By David Hegg
I have several quirks that too often show up in conversations. One of them is that I am intrigued by the weird phrases and terms we throw around that communicate something quite different from the actual words. Recently, I heard someone express chagrin for having been “pigeonholed.” That struck me funny as I envisioned an adult human male being stuffed into a pigeon nesting box through a hole in the front. I went on to say so, and the weird looks of my conversation partners told me once again my sense of humor was unappreciated. But let’s think about what this phrase from the pigeon world actually means.
To be “pigeonholed” is to be assigned to a particular class or category without an accurate assessment of one’s qualities or characteristics. Simply put, it is to be given a label that communicates the group, worldview, or lane to which you belong based on incomplete knowledge of who you really are and what you actually believe. It means to be stuffed into a hole that actually doesn’t fit! Yes, “pigeonholing” is an accepted form of that pernicious toxin called prejudice.
Sadly, we’ve become a nation of pigeonholers. Maybe it is the fault of our infatuation with social media that allows us to issue biting conclusions in a sentence or two. We can critique, eviscerate, mock, and most importantly, pigeonhole anyone and anything with a few key strokes.
Or maybe it is the fault of our information-glutted age where we are bombarded with so much information daily that our brains insist on compartmentalizing people quickly and easily by means of convenient labels. We read about someone and we immediately pigeonhole them as conservative or liberal, honest or deceitful, moral or immoral, good or bad. Perhaps nowhere is this more common, or more dangerous than in politics where party labels no longer describe an individual’s true beliefs and character, but rather identify the power club to which they are forced to offer blind allegiance.
Perhaps what is even worse than being pigeonholed is allowing yourself to be pigeonholed and not fight back. I suspect each of you reading this are, like me, guilty both of pigeonholing others, and also complaining when someone tries to stuff you into that little hole. Funny, isn’t it? We do it all the time to others but hate it when someone does it to us.
As a Christ-follower, and a pastor whose life revolves around teaching and living out the biblical worldview, I get pigeonholed all the time. Almost everyone in my world has an expectation, indeed a settled belief, about what I think, believe, and should be doing. And, truthfully, I consider it part of the cost of the path God has called me to walk. We’re all going to get pigeonholed from time to time. That’s just how life works.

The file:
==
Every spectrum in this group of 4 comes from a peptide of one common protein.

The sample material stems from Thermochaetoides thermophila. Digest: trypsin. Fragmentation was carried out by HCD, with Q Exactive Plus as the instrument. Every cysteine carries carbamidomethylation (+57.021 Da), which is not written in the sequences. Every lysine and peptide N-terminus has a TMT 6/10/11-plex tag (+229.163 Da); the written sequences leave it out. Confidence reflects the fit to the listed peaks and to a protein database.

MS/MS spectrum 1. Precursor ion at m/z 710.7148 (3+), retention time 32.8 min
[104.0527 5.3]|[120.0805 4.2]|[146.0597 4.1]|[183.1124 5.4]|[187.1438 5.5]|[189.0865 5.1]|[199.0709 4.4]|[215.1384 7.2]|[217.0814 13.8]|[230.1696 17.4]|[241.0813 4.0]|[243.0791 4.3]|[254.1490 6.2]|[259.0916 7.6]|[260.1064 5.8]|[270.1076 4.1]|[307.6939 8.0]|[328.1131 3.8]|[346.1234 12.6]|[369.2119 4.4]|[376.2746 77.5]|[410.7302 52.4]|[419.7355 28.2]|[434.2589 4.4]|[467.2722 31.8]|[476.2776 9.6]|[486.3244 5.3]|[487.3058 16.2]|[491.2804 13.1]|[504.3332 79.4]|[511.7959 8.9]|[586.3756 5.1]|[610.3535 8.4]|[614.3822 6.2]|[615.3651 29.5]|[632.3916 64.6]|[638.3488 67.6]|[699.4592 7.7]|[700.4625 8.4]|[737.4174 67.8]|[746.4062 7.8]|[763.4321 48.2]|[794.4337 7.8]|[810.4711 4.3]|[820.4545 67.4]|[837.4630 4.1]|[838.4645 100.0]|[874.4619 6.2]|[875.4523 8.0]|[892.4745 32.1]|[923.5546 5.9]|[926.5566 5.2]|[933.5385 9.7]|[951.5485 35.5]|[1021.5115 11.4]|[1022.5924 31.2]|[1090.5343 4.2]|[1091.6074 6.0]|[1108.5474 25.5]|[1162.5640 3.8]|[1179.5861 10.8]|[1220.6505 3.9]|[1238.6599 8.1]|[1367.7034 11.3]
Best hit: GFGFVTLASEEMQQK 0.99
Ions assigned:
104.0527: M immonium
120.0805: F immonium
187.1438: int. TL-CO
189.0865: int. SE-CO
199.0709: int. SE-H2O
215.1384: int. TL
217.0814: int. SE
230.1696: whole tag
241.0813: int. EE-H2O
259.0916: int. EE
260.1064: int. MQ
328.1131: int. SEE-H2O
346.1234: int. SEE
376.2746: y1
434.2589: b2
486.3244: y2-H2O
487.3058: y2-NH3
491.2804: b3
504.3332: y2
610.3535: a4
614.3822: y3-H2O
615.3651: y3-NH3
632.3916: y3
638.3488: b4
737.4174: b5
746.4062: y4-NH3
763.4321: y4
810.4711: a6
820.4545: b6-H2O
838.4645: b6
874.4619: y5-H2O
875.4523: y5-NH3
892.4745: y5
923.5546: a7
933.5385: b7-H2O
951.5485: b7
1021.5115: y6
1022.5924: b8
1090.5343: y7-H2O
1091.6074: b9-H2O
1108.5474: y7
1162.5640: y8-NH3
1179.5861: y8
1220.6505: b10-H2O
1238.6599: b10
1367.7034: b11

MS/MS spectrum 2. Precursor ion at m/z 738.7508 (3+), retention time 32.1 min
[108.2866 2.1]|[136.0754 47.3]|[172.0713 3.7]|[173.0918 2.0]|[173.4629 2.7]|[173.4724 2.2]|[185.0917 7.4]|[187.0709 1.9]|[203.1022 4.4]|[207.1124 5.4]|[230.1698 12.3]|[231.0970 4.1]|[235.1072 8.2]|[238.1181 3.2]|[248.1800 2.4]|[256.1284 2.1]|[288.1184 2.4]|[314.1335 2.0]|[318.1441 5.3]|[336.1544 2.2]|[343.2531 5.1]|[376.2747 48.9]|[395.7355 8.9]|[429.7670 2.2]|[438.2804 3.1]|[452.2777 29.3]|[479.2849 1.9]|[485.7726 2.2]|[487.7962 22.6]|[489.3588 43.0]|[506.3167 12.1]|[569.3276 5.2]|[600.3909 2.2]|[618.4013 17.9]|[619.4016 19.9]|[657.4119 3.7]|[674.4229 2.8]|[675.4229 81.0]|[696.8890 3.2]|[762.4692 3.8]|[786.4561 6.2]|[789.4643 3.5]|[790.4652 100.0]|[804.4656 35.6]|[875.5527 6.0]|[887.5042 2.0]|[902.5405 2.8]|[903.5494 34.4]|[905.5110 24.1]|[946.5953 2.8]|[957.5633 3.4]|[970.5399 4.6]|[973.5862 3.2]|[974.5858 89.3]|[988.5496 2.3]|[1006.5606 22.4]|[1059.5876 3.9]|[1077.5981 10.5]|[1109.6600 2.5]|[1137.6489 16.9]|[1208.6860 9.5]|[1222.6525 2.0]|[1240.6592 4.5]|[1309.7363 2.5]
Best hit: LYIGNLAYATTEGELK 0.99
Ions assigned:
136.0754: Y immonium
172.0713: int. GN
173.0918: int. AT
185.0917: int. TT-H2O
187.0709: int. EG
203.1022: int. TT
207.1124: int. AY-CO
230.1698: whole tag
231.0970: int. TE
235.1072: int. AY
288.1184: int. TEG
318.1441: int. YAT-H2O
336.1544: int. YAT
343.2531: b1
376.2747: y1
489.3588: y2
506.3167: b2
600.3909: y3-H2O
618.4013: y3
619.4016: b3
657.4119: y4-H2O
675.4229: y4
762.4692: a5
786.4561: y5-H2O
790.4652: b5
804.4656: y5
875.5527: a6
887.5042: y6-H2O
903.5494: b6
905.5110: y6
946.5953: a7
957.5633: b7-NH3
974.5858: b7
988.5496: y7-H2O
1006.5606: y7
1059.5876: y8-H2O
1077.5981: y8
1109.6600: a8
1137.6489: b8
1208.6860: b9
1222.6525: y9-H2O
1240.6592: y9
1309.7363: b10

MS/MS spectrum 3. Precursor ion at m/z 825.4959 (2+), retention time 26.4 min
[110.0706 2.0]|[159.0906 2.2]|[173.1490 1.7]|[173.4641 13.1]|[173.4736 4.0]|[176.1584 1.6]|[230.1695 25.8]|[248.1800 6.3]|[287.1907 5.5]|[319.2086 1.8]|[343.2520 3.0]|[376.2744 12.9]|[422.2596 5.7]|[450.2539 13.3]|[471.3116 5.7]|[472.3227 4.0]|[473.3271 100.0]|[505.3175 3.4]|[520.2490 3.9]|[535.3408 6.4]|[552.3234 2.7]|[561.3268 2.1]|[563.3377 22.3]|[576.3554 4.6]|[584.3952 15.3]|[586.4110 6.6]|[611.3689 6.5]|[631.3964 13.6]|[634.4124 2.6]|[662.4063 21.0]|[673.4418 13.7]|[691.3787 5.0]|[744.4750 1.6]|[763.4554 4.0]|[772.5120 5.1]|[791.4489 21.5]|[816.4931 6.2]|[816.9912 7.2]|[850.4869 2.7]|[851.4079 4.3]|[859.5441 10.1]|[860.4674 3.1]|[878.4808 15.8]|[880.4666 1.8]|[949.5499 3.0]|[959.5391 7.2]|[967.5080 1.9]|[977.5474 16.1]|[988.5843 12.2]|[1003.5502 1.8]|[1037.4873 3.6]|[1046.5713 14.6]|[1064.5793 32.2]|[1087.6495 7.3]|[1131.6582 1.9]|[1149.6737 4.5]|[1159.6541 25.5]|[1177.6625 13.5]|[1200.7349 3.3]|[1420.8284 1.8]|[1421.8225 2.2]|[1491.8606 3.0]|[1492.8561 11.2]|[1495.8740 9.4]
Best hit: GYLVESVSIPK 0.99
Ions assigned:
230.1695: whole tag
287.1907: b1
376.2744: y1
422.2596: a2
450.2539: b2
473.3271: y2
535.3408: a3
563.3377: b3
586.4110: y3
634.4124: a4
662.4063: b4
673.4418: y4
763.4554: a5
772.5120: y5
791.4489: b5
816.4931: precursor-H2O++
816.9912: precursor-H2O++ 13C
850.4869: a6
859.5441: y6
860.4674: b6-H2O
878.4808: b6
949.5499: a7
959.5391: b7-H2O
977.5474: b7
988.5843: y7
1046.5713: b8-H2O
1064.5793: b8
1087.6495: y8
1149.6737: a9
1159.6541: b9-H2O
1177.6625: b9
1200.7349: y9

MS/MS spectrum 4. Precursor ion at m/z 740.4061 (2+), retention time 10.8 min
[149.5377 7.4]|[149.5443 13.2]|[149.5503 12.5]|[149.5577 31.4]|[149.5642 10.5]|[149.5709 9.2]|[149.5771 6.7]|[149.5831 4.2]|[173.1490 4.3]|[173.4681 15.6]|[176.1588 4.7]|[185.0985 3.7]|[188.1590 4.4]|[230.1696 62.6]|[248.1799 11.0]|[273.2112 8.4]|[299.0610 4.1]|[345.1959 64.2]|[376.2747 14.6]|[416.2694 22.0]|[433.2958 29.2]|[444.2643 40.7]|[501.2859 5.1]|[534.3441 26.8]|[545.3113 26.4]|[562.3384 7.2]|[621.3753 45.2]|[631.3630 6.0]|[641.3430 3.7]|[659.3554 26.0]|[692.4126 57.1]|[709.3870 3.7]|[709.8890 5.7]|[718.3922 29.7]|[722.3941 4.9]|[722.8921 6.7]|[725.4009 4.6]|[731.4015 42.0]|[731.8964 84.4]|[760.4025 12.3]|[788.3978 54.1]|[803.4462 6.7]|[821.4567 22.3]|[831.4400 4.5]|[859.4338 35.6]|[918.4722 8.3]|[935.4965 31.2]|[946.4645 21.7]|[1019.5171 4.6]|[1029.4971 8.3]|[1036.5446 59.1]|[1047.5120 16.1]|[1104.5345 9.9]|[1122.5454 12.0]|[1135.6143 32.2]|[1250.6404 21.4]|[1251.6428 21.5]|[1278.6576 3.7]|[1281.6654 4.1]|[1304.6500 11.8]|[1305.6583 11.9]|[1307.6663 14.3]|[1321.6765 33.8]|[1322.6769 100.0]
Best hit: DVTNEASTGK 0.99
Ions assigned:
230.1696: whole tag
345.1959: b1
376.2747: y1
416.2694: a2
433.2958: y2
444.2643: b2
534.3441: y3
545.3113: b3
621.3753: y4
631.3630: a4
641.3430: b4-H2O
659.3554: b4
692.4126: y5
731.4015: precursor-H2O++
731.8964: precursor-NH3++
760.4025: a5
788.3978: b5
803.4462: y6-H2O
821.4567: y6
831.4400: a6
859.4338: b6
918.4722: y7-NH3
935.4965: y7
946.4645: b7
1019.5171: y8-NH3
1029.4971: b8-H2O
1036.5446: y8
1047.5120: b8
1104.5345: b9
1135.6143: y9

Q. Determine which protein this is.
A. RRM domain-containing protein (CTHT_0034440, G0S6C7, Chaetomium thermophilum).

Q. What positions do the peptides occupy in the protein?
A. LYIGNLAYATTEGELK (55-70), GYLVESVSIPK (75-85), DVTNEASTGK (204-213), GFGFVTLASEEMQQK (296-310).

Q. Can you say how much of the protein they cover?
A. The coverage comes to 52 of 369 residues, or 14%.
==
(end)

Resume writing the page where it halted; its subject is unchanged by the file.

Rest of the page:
But acceptance doesn’t mean non-resistance. Basically, pigeonholing is just plain wrong. It is prejudice, and the sworn enemy of the open-mindedness we need to exist as a healthy society.
If you want to know what I believe about something, ask me. If you want to know what a particular candidate believes, read his material, attend her “meet and greets” and ask. If you want to label someone, start by getting some firsthand information from them, and maybe even ask them to define themselves before shoving them into one of your pre-packaged moral, political, or religious boxes.
In other words, see people as people first, rather than as members of some group or ideological faction. Remember, no label can ever tell you all you need to know about someone. As much as we may find it convenient to pigeonhole people, the consequences of acting on labels rather than knowledge have proven to be disastrous.
As we start a new year, let’s invest in the hard work of truth-finding, rather than the convenient habit of pigeonholing. The decisions we make have long-lasting consequences, and we owe it to ourselves, and our neighbors to make them based on what is real rather than what’s on the label. Let the pigeons have their holes while we maintain our integrity, repudiating prejudice in favor of seeing, asking, and listening to discover just who others are, and what they believe.
David Hegg is senior pastor of Grace Baptist Church and a local resident.“Ethically Speaking” appears Sundays.